Particle Size Analysis for Process Optimization - METTLER TOLEDO
White Paper

Particle Size Analysis for Process Optimization

White Paper

Particle Characterization From Small Scale Lab Reactors to Full Scale Production Pipelines

White Paper: Particle Size Analysis for Process Optimization
White Paper: Particle Size Analysis for Process Optimization

Particles, crystals and droplets cause issues for scientists. However, carefully designed particles will have the correct product quality attributes and simplify downstream operations.

With a complete particle engineering toolbox, including inline and offline analytical techniques, scientists can:

  • Design particles with the desired physical properties
  • Obtain evidence to identify the root causes of failures
  • Document process understanding and demonstrate process control
  • Use data to support confident transfer from lab to plant

This white paper, Particle Size Analysis for Process Optimization, will introduce some of the most common in process particle measurement approaches and how they can be deployed for the effective delivery of high quality particle products.

Particles: Problem or Opportunity?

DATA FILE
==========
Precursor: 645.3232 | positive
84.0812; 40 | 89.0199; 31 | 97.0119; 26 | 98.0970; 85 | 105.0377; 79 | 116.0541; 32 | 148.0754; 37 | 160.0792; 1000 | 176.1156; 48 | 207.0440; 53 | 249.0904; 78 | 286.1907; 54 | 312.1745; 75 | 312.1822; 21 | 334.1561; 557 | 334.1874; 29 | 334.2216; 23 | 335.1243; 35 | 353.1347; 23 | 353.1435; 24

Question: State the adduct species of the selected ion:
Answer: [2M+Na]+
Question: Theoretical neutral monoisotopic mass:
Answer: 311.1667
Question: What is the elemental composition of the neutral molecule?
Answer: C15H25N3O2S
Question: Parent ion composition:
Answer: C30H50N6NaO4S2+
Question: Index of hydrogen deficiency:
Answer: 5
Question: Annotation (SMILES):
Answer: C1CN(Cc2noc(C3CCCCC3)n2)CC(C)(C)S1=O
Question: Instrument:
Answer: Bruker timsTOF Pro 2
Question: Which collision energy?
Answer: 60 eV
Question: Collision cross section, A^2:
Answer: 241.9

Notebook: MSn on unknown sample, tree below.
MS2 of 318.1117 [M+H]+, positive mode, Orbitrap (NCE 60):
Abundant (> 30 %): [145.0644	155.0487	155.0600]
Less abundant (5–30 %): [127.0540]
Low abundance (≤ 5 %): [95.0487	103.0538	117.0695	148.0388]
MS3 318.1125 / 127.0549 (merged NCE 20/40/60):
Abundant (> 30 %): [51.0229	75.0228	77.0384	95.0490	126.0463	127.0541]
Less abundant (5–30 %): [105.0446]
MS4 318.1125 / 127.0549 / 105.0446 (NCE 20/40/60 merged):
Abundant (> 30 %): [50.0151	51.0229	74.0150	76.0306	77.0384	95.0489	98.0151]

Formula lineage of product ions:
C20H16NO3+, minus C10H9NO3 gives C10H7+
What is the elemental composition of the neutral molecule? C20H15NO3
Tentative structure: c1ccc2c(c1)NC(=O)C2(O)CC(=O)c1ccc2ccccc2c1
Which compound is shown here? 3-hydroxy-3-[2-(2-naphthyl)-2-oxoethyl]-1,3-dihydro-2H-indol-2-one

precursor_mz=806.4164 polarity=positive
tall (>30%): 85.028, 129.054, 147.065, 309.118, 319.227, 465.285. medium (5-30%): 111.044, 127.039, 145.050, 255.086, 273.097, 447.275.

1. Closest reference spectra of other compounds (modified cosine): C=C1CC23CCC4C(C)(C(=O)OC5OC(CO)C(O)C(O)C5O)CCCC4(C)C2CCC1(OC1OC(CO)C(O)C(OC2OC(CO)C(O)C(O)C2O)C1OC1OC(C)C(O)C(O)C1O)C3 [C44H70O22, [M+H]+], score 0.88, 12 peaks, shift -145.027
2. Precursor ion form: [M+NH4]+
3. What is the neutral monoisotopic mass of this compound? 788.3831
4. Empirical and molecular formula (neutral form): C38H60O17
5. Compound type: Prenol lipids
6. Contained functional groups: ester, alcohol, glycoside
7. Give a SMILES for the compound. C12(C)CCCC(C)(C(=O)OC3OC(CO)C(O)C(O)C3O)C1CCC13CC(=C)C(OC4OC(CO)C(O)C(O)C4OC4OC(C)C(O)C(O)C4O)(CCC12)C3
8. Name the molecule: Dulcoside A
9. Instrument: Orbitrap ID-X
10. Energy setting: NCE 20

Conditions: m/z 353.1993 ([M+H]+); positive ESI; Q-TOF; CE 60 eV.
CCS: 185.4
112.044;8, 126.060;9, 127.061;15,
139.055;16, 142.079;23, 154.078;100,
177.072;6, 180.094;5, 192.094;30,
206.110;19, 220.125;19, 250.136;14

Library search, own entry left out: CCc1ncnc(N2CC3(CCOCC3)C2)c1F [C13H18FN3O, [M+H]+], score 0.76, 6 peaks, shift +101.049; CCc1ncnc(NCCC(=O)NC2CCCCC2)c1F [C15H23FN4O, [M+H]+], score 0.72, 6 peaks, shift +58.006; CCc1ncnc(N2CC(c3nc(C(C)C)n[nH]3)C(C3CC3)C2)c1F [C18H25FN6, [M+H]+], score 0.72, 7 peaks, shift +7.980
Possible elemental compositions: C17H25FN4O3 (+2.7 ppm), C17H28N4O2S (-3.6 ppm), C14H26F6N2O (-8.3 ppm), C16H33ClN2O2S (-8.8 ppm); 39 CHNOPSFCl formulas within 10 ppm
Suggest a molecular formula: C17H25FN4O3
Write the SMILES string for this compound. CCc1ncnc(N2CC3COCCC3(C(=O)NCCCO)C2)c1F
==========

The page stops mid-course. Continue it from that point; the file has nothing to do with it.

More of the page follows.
Particles, crystals and droplets occur in many chemical processes, across a range of industries, and often pose challenges for scientists and engineers who are tasked with optimizing product quality and process efficiency. Characterizing particle properties effectively, in particular particle size and count, allows processing problems to be solved and product quality to be improved. Historically, scientists have relied on off-line particle size analyzers, such as laser diffraction or sieving, to perform this type of characterization. But in recent years, newer technologies have emerged that describe particle size and count in real time, as particles naturally exist in process. In process measurement of particles can reduce the error associated with offline sampling, and can provide continuous information about how particles behave under changing process conditions, allowing scientists to understand and optimize difficult processes using evidence-based methods. Crystallization in particular is a challenging particle formation process where the particle size after isolation can have a dramatic impact on all downstream processing operations. 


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